Across Latin America and the Caribbean social movements and NGOs working with civil society organizations are at the forefront of applied, citizen-focused research to strengthen citizenship rights and human rights and to improve access to justice, particularly for the most excluded and marginalized sectors of society. Such organizations work to secure civil rights, for example to due process and fair trials, or to end violence and discrimination against women. Others have pioneered strategic litigation to strengthen social and economic rights, such as the right to health care and basic services, or worked to secure land rights and environmental justice for marginalized groups. And across the continent alliances of NGOs and movements of indigenous peoples and afro-Latin Americans have pioneered applied research to secure collective rights guarantees and fight discrimination. 

The Otros Saberes Initiative on Justice Reform and Citizenship Rights aims to enhance such research, strengthening collaboration between academy- and civil society-based intellectuals to produce work that will strengthen the citizenship rights of ordinary citizens and improve their access to justice. LASA, the premier international association of scholars of Latin America, has defined two central goals for this Initiative. First, it seeks to strengthen existing networks of civil society-based knowledge producers by allowing them to: formulate research topics crucial to their work; recruit university-based researchers to work with them on these topics, and; enhance their capacity to use research to advance their organizational goals. Second, the Initiative will energize LASA by highlighting civil society-based knowledge production and bringing it more centrally into universitybased research agendas.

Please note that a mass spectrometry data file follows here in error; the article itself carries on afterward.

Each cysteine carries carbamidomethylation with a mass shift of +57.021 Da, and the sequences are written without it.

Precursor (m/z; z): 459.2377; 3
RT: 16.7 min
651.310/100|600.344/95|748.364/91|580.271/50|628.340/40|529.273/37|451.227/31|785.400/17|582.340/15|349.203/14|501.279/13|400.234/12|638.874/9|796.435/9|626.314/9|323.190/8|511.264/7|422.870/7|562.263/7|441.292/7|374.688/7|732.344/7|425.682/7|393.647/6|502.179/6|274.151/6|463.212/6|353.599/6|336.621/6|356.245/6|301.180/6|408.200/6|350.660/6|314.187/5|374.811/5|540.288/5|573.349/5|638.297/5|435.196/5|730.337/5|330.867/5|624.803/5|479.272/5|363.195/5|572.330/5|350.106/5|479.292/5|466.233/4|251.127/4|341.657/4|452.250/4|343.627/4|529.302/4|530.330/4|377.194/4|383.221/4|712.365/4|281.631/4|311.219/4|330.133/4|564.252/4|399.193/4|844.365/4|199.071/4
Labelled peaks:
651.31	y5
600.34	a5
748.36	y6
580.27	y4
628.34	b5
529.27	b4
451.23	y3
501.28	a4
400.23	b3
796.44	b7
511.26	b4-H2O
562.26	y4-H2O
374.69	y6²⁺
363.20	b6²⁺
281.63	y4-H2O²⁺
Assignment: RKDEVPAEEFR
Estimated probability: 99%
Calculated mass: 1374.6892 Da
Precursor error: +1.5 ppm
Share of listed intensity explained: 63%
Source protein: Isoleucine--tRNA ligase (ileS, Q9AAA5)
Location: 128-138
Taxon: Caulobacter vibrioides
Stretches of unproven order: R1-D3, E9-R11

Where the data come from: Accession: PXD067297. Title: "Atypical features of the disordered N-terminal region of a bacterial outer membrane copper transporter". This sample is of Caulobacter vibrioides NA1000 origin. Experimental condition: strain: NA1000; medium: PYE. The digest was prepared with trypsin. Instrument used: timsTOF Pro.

The Initiative will provide research grants to teams that include both university based researchers, and civil society-based knowledge producers. These grants, at a maximum of US $20,000, will support basic research expenses over the period of one year, beginning August 2009. After completing their research, grantees will attend an intensive workshop, held at the 2010 International LASA Congress, to present their research results, and subsequently work toward their publication. Collaborative teams will require the involvement of at least one LASA member and the active participation of at least one civil-society-based organization or social movement that formally agrees to support the proposed project within its priorities. 

Proposed collaborative research may address any problem involving justice reform and citizenship rights for excluded sectors. We encourage research proposals that focus on the social processes— local, national, transnational—through which citizenship rights are named, claimed and expanded, and through which people struggle for broadened access to justice. We understand “justice reform” in a broad sense: in addition to research which examines the norms, institutions and actors of national justice systems, we will particularly encourage research on the dynamic interplay between state and non-state justice systems (such as indigenous law, or different forms of community justice), and between international and national legal systems. Proposals are due on April 30, 2009, and must be submitted electronically as an attachment in PDF to